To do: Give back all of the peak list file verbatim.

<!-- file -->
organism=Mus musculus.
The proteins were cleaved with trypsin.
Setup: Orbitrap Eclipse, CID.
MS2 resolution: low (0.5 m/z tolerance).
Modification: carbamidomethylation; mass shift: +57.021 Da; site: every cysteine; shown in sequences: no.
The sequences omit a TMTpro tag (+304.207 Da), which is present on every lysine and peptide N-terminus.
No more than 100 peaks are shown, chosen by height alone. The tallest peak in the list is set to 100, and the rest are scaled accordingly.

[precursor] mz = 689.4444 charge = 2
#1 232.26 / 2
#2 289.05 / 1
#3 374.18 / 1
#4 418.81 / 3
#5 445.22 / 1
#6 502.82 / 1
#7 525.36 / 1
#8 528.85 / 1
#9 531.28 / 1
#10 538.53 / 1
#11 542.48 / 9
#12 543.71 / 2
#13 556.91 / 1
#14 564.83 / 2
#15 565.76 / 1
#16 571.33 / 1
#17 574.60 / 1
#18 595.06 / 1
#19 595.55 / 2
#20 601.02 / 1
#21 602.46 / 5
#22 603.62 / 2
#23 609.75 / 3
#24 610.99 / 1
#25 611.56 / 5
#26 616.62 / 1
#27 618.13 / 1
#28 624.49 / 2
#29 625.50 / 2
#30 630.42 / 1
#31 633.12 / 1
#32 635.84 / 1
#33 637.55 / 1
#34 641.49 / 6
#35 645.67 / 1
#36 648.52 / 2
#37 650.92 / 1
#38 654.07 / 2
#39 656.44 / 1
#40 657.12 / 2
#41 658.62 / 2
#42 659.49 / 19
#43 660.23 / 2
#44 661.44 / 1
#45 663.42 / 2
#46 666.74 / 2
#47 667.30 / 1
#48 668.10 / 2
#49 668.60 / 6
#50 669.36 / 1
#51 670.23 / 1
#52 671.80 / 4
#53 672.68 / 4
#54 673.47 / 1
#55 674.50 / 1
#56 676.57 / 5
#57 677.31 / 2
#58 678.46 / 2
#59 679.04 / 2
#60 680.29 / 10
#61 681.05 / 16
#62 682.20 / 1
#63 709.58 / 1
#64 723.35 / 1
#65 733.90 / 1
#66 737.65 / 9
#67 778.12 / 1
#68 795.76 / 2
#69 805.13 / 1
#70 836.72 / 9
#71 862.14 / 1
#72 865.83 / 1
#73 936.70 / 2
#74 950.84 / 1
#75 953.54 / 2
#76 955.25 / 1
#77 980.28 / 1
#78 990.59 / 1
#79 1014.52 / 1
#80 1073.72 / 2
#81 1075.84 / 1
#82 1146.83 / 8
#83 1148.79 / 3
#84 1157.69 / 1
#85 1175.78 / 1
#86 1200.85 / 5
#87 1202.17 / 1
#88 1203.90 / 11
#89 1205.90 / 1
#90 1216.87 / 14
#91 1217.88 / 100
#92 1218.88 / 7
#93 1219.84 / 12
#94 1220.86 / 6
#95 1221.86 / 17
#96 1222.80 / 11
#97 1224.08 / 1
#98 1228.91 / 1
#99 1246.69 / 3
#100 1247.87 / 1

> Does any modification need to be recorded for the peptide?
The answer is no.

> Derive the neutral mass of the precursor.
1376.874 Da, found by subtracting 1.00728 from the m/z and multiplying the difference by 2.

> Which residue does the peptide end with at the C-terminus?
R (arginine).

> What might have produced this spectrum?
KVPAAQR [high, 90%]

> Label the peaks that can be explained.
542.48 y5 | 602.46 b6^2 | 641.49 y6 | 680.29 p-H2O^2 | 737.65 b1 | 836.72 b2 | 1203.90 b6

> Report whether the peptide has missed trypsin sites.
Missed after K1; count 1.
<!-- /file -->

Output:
organism=Mus musculus.
The proteins were cleaved with trypsin.
Setup: Orbitrap Eclipse, CID.
MS2 resolution: low (0.5 m/z tolerance).
Modification: carbamidomethylation; mass shift: +57.021 Da; site: every cysteine; shown in sequences: no.
The sequences omit a TMTpro tag (+304.207 Da), which is present on every lysine and peptide N-terminus.
No more than 100 peaks are shown, chosen by height alone. The tallest peak in the list is set to 100, and the rest are scaled accordingly.

[precursor] mz = 689.4444 charge = 2
#1 232.26 / 2
#2 289.05 / 1
#3 374.18 / 1
#4 418.81 / 3
#5 445.22 / 1
#6 502.82 / 1
#7 525.36 / 1
#8 528.85 / 1
#9 531.28 / 1
#10 538.53 / 1
#11 542.48 / 9
#12 543.71 / 2
#13 556.91 / 1
#14 564.83 / 2
#15 565.76 / 1
#16 571.33 / 1
#17 574.60 / 1
#18 595.06 / 1
#19 595.55 / 2
#20 601.02 / 1
#21 602.46 / 5
#22 603.62 / 2
#23 609.75 / 3
#24 610.99 / 1
#25 611.56 / 5
#26 616.62 / 1
#27 618.13 / 1
#28 624.49 / 2
#29 625.50 / 2
#30 630.42 / 1
#31 633.12 / 1
#32 635.84 / 1
#33 637.55 / 1
#34 641.49 / 6
#35 645.67 / 1
#36 648.52 / 2
#37 650.92 / 1
#38 654.07 / 2
#39 656.44 / 1
#40 657.12 / 2
#41 658.62 / 2
#42 659.49 / 19
#43 660.23 / 2
#44 661.44 / 1
#45 663.42 / 2
#46 666.74 / 2
#47 667.30 / 1
#48 668.10 / 2
#49 668.60 / 6
#50 669.36 / 1
#51 670.23 / 1
#52 671.80 / 4
#53 672.68 / 4
#54 673.47 / 1
#55 674.50 / 1
#56 676.57 / 5
#57 677.31 / 2
#58 678.46 / 2
#59 679.04 / 2
#60 680.29 / 10
#61 681.05 / 16
#62 682.20 / 1
#63 709.58 / 1
#64 723.35 / 1
#65 733.90 / 1
#66 737.65 / 9
#67 778.12 / 1
#68 795.76 / 2
#69 805.13 / 1
#70 836.72 / 9
#71 862.14 / 1
#72 865.83 / 1
#73 936.70 / 2
#74 950.84 / 1
#75 953.54 / 2
#76 955.25 / 1
#77 980.28 / 1
#78 990.59 / 1
#79 1014.52 / 1
#80 1073.72 / 2
#81 1075.84 / 1
#82 1146.83 / 8
#83 1148.79 / 3
#84 1157.69 / 1
#85 1175.78 / 1
#86 1200.85 / 5
#87 1202.17 / 1
#88 1203.90 / 11
#89 1205.90 / 1
#90 1216.87 / 14
#91 1217.88 / 100
#92 1218.88 / 7
#93 1219.84 / 12
#94 1220.86 / 6
#95 1221.86 / 17
#96 1222.80 / 11
#97 1224.08 / 1
#98 1228.91 / 1
#99 1246.69 / 3
#100 1247.87 / 1

> Does any modification need to be recorded for the peptide?
The answer is no.

> Derive the neutral mass of the precursor.
1376.874 Da, found by subtracting 1.00728 from the m/z and multiplying the difference by 2.

> Which residue does the peptide end with at the C-terminus?
R (arginine).

> What might have produced this spectrum?
KVPAAQR [high, 90%]

> Label the peaks that can be explained.
542.48 y5 | 602.46 b6^2 | 641.49 y6 | 680.29 p-H2O^2 | 737.65 b1 | 836.72 b2 | 1203.90 b6

> Report whether the peptide has missed trypsin sites.
Missed after K1; count 1.